It was getting near 10 so we headed down to the Coyote Valley Trailhead for the Ranger talk, which was given by intern Jacky Phipps, a Colorado native and recent Humboldt State (CA) history/geography graduate.  We had a small group but it then turned huge as a gaggle of 13 girl scouts and chaperones turned up.  So we had a good time.  Jacky’s talk covered sociology, geology, botany, and lots of other stuff.  She pointed out that “Coyote Valley” is an interpretation of the Indian place name Kawuneeche, and how we could see the path of the glacier that carved the valley in the lateral moraine it left on the Never Summer Mountains and the terminal moraine that forms Grand Lake, Shadow Mountain Lake, and Granby Lake.  She pointed out the Timothy grass that had been planted by early valley settlers and that still dominated but would eventually be replaced by the encroaching Lodgepole pines (if the current pine beetle infestation didn’t get worse).  She told us about the carving of the Grand Ditch into the mountains across the way to funnel Grand County water to Fort Collins and how that had affected the valley.  She took her job seriously and this was as good as any Ranger talk I’ve heard.

Got back to the trailhead and tried to talk another Ranger with her truck up the hill, but the slow snow had made the slope too slick and she was stuck.  Not us in our 4-wheel drive, we were out of there and pulled into the Green Mountain trailhead a few miles away for a serious hike.  The “moderate” trail started as a bit of mud mixed with slush and went uphill, then uphill, and then uphill at a never-changing grade with the same trees (a mix of Lodgepole pine and Engelmann spruce with a few aspens, birches, and ashes, not to mention the million least chipmunks and golden-mantled ground squirrels) over and over and over on either side.  We started to think we were in a Hanna-Barbara cartoon where the background just repeats and repeats and repeats.  The only difference was that the temperature went down steadily as we gained elevation and the surface was now far from being mud, it was frozen ground with deeper and deeper snow.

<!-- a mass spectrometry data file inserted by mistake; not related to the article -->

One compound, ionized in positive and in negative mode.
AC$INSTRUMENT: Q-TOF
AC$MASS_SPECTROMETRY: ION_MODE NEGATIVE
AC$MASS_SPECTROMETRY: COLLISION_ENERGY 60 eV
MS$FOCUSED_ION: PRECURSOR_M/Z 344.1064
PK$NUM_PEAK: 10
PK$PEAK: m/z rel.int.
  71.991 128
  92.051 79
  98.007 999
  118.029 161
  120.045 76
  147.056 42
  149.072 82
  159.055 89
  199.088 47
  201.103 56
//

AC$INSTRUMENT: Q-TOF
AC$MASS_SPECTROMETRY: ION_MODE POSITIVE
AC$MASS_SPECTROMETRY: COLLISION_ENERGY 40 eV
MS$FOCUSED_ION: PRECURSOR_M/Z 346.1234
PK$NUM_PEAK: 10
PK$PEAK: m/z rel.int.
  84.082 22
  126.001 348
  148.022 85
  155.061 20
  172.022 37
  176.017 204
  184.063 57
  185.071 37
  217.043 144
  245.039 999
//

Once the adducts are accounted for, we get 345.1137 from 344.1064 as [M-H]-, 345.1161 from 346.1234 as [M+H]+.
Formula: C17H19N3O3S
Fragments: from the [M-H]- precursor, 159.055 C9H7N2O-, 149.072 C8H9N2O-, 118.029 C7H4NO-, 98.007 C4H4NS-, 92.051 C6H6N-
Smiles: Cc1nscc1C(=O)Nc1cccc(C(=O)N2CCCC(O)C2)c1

We were headed for the Big Meadow marsh and hoping to see some moose or elk, but the uphill climb and the elevation were getting to us, as well as an urge to stop for lunch.  We found an appropriate log next to a meadow that might play host to a moose at some point, and so we brushed the snow off the log and sat down to eat our PB&J sandwiches (prepared at the hotel that morning).  This was beautiful: the day slowly got lighter and lighter as the overcast decreased and the gold of the meadow grass started to shine and the green trees glistened.  The only wildlife we saw however, was another hiker (Jean-Yves from Québec Cité) who at first thought we were a moose but got over it and ended up joining us for lunch.  After lunch we kept on up the trail for another mile or so, before giving up and turning around.  Beautiful place but we’d seen it/done that and wanted to find a hike with better views of mountains.